Fixing Government Is Harder and Easier Than You Think
Did you know that the cost of welfare and other anti-poverty programs can be reduced without kicking a single person off of those programs? And did you know that efforts at government efficiency started under the Obama administration?
Both of these statements are true. But you may have missed the good news in the midst of a President who Tweets like a teenager, a media which throws tantrums like a teenager, and political parties which act like Mean Girls (which I haven’t actually seen).
I certainly did. Thankfully, Celero Strategies CEO Stan Solowayis here to show us how market forces are slowly moving the trillions-dollar government ship towards more efficiency and cost-effectiveness.
A government contractor consultant, Soloway was previously president of one of the biggest trade associations representing the interests of government contractors. He was also a DoD political appointee for acquisition under the Clinton administration. The below interview with him has been lightly edited for clarity and length.
A new look at anti-poverty programs
In an e-mail interview, Soloway told me that anti-poverty programs “are beset with a range of limitations on what states can do to improve the efficiency and quality of service under those programs.” He described “strict” but “in the modern world, largely unnecessary” limits on data sharing, “a belief that only public employees can be allowed to do certain work…and highly burdensome processes that inhibit” technology-based pilot programs which “improve both service to the recipient” and “payment assurance and integrity.”
Noting that the Trump administration has made changes on the “only public employees can be allowed to do certain work” problem, Soloway pointed to simple ways anti-poverty programs could improve both the finances of the programs and empowering those who use the programs:
The advent of artificial intelligence and machine learning opens the door to enormously effective and efficient program and process improvements; so does the emergence of…technologies that enhance performance and efficiency of call centers. Opening the government's aperture to new ways of thinking about how these technologies and management techniques could dramatically reduce the administrative costs of these programs, improve the quality of service to those in need, and also reduce waste and fraud should be something both political parties can embrace.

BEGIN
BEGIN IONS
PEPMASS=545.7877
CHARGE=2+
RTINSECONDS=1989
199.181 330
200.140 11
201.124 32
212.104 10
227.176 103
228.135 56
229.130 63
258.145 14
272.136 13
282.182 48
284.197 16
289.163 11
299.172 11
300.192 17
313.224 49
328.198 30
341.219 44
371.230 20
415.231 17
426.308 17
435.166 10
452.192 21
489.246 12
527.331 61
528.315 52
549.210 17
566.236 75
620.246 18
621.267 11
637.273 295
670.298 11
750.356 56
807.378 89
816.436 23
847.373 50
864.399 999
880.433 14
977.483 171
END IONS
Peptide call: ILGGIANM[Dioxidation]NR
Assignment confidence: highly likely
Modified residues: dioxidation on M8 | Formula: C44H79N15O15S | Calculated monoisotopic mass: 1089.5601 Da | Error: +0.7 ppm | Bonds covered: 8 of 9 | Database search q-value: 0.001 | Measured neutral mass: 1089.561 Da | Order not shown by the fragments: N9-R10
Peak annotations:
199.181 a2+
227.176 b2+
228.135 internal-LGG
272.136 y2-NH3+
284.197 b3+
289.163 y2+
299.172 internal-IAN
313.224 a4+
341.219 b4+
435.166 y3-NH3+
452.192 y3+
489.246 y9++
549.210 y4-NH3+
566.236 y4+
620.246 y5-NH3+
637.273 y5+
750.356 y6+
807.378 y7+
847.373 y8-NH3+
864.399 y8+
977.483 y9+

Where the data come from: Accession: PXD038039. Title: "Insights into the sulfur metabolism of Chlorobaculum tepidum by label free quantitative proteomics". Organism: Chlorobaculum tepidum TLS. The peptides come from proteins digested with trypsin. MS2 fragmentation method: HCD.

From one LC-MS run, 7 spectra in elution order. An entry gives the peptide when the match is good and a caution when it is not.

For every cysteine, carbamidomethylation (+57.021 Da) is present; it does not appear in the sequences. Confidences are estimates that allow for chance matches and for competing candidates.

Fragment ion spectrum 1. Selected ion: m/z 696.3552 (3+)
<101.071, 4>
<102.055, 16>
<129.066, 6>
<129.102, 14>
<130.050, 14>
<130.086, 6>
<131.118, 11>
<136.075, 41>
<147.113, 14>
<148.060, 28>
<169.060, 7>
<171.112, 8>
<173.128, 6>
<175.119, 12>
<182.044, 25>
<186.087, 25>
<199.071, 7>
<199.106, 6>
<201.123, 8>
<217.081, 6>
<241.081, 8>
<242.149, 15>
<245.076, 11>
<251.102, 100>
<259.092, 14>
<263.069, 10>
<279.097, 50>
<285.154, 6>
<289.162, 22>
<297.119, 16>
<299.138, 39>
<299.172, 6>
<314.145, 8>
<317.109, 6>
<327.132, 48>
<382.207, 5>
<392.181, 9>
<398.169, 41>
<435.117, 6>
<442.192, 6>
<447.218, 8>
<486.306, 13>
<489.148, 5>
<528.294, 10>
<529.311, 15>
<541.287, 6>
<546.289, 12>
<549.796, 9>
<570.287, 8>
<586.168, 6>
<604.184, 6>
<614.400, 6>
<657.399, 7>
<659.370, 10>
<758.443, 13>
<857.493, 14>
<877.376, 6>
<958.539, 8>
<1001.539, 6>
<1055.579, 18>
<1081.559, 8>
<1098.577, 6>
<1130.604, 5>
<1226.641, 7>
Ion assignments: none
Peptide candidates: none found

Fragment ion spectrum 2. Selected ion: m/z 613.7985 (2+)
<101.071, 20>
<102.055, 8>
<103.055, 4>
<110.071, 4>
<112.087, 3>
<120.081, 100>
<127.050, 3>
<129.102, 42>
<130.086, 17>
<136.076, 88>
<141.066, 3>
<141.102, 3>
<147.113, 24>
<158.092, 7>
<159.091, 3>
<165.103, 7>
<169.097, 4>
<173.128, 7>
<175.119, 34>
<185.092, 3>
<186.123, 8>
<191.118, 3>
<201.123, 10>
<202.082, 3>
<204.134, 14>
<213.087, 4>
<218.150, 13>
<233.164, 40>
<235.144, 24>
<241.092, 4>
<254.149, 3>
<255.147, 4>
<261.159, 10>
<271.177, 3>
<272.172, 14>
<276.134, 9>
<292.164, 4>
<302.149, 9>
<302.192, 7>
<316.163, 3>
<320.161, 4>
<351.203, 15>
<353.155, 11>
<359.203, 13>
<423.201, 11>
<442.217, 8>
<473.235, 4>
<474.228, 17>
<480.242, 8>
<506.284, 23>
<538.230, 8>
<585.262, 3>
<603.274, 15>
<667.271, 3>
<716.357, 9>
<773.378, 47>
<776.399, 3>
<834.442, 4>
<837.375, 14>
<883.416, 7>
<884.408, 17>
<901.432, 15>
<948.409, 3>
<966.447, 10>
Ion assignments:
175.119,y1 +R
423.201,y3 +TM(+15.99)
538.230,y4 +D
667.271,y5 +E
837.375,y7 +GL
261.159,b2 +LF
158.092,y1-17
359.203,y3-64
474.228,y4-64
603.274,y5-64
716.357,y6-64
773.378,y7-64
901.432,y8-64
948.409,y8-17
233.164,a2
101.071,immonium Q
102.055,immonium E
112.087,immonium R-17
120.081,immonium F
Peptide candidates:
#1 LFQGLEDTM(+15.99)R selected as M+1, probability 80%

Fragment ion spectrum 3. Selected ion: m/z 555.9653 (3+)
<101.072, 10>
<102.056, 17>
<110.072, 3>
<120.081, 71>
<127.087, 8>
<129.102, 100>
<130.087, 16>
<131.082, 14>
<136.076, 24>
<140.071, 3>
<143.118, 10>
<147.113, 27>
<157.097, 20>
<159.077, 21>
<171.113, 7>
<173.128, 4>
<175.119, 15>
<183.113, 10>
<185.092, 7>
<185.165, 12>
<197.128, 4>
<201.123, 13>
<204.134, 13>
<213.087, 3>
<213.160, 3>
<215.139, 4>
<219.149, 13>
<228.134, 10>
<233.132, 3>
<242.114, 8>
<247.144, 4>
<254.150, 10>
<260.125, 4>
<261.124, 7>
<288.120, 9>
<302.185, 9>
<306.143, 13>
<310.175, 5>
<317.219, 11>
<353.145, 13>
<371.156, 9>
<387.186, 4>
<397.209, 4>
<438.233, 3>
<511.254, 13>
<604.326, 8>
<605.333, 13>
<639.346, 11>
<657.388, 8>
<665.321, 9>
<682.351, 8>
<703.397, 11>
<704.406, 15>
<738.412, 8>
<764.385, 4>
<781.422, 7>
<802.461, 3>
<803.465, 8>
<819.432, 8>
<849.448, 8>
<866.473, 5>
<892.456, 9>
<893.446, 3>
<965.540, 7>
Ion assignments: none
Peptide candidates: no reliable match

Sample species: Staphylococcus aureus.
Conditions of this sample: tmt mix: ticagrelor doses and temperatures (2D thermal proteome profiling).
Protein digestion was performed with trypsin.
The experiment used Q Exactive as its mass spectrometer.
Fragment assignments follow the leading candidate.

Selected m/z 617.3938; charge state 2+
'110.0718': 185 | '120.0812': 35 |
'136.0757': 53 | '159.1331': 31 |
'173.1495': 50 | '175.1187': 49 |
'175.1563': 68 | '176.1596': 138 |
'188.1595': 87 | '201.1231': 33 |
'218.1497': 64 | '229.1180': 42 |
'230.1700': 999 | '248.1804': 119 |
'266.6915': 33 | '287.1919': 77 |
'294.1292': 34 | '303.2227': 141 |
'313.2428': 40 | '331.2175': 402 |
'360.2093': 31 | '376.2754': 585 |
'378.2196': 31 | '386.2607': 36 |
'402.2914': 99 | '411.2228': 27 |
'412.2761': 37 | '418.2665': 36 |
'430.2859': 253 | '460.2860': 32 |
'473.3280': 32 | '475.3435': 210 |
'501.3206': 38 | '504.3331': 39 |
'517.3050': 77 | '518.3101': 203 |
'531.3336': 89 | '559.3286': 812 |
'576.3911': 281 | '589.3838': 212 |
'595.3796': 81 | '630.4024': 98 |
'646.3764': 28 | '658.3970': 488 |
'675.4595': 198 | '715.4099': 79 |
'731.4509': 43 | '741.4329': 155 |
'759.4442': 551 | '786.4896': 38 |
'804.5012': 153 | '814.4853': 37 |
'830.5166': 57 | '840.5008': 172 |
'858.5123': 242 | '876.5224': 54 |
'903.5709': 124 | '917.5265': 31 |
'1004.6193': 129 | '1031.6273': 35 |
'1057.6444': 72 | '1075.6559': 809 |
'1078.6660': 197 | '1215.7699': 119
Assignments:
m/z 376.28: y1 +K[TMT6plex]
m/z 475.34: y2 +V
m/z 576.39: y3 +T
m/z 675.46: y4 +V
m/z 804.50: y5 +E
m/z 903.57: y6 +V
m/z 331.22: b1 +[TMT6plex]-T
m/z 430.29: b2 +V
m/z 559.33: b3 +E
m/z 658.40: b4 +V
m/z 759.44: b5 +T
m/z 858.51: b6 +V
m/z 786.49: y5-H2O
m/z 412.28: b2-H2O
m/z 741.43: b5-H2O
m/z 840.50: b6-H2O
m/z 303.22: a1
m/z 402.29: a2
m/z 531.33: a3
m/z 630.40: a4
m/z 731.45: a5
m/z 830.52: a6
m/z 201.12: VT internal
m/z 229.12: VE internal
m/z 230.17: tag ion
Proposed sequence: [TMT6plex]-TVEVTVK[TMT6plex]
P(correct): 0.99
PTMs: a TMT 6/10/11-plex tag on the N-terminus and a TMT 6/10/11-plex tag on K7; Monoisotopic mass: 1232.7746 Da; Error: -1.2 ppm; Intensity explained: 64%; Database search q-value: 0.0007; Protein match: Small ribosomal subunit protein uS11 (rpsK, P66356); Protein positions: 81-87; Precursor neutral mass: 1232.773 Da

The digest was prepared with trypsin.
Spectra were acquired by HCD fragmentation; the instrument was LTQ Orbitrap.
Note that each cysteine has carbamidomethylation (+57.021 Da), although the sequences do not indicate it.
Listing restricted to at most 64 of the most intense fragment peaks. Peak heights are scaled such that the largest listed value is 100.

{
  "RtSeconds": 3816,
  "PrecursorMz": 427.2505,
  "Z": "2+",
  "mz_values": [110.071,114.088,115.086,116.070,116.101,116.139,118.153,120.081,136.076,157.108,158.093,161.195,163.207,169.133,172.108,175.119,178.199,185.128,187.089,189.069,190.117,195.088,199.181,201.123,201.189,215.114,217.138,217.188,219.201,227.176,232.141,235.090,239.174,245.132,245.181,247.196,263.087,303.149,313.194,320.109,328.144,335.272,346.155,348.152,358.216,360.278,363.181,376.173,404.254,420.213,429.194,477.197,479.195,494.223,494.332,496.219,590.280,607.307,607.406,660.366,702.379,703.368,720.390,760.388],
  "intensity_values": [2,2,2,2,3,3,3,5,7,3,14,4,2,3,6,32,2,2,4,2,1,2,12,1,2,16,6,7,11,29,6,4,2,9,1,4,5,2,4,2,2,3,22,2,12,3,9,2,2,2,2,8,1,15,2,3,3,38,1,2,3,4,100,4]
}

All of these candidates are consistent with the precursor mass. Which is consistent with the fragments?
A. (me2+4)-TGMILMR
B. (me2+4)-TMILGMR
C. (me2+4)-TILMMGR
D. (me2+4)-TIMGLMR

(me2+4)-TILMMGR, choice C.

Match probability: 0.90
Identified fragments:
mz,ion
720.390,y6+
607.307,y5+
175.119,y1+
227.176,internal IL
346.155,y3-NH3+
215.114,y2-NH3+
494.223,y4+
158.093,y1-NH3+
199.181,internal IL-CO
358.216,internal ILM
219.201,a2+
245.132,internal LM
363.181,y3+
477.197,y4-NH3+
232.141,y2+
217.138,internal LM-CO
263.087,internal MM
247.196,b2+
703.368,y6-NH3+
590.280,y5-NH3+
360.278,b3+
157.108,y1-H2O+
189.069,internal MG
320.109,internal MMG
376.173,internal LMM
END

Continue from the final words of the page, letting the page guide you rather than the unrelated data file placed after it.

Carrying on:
Instead of implementing these changes, said Soloway, “we still require those in need to repetitively prove they are in need, [we] have largely disconnected systems and processes, and [we have] some degree of waste and payment errors.”
Improving military movement efficiency
It’s not just anti-poverty programs which need improving. The military spends about three billion dollars per year moving approximately 500,000 military service members to and from duty stations – but it’s so bad at it that over 100,000 service members and their families signed a Change.org petition last year urging changes.
Soloway said he knows the problem firsthand because he discussed solutions with a former head of the PCS program. According to Soloway, who didn’t name the now-former official, the official thought that the 800-plus commercial vendors who handle PCS moves should bring solutions to the government. “He saw [his agency’s] role as managing/administering the system, not defining what those solutions should be.”
Soloway raised two points in response. First, “to think that 800+ vendors of all sizes and locations could present to the government [effective] solutions” to this problem “was a pipe dream unless the government mandated specifics.”
Additionally, said Soloway, “the entity charged with administering a critical service to our military members should think of itself more as a customer service agency and approach its work in that way.” He described what in the private sector is the common, technology-based system of a centralized office handling questions, providing updates, and providing specific delivery times – none of which was being done.